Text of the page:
Standards for Faculty

There is an important saying in Lean management: “Without standard there can be no continuous improvement.” That saying should be Interpreted as a rule. Standards are important because they establish the “normal” condition – the way the process should be in order to achieve good results in terms of quality, quantity, time, etc.

Lean management uses the term “abnormality” where others would say “problem” or “issue.” The reason why is because an “abnormality” is in relation to the normal condition. When someone says they have a “problem” or “issue,” it is not in relationship to a known standard or “normal” condition. For example, information flow is the normal condition. Anything that disrupts flow is an abnormality. In Lean, we engage in structured problem-solving (the Scientific Method and its derivatives such as kaizen and PDCA) to determine the root cause and identify practical countermeasures. This beings us closer to the normal condition, flow.

What is the normal condition for teaching? What is the normal condition for research? What is the normal condition for service?

Higher education is often seen as status quo oriented. Change does occur, but often discontinuously rather than continuously. That suggests that standards have not been explicitly established. Alternatively, standards are assumed to be high, yet for certain things may be unspecified or not clearly specified. As a result, teaching differs little from one institution to another, whether they are in the top tier or in the third or fourth tier.

For example, what is the standard for the work that faculty do? In some universities, the standard for teaching may be well-defined in terms of faculty qualifications and course load, but poorly defined in terms of quality of instruction. The standard for research and service may also be poorly defined. For example:

  • Teaching: Terminal degree, 3 or 4 courses per semester, teaching evaluation score  > 0.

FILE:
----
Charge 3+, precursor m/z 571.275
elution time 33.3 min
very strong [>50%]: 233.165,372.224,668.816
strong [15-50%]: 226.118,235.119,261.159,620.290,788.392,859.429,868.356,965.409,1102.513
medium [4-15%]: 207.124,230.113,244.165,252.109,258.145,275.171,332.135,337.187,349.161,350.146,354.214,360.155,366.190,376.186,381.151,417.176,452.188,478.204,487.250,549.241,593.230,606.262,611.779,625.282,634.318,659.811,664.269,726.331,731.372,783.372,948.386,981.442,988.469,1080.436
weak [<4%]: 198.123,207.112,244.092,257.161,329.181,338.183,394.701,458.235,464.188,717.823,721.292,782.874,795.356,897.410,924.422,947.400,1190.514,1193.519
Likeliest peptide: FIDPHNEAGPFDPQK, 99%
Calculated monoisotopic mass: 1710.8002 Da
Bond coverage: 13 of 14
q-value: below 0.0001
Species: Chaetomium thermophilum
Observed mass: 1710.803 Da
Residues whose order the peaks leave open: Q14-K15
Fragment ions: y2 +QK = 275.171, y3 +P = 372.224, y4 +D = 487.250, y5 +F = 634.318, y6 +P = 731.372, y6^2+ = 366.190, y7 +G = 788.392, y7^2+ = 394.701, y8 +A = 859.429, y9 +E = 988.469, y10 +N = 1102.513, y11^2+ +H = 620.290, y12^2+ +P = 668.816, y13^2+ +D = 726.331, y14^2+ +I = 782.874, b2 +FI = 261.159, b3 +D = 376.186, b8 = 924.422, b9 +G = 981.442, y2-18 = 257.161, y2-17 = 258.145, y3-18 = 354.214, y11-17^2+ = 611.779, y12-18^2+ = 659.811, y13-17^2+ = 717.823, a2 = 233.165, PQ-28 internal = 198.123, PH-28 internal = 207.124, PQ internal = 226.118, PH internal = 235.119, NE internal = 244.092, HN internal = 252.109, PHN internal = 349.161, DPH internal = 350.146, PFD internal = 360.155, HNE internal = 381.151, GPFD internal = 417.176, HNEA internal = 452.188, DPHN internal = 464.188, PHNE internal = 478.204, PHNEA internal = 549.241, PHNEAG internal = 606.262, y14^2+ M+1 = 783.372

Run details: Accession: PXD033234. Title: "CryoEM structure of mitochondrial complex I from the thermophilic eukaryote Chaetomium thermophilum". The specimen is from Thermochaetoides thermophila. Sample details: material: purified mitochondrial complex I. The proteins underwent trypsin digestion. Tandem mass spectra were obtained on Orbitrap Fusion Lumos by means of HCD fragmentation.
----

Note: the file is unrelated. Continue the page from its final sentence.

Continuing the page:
• Research: 1 or 2 peer-reviewed publication per year.
  • Service : Serve on 2 or 3 committees per year.

These standards do not elevate the work of faculty overall, though in individual cases some faculty will exceed these standards. This indicates that faculty do not possess a shared view of “educational excellence.”

In other universities, the standards for all three components of faculty work are better defined:

  • Teaching: Terminal degree, 1 to 3 courses per semester, teaching evaluation scores of ≥ 3.75 (out of 5).
  • Research: Externally-funded research, producing 3 or more peer-reviewed publication per year in the top ten journals in the field.
  • Service : Serve on 2 or 3 major university-wide committees per year, community engagement, and public intellectual.

These standards elevate the work of faculty overall, though in some cases faculty do not meet these standards and will not receive tenure or promotion. Obviously, the latter standards, over time, results in a university that is higher ranked than former.

In cases where faculty and administration have worked together to establish standards, the result is progress towards the standard or normal condition. In cases where they have not, the university remains low-ranked and will likely struggle for resources.

A question arises as to whether or not faculty labor should be divided. In other words, one faculty member is replaced by two: one who specializes in teaching, given its importance to students and payers, another who specializes in research, and committee work being restricted for both to the vital few that really matter. If that were to happen, then what is the standard, normal condition, for teaching and research? How and to what extent would one inform the other? What is the standard for that?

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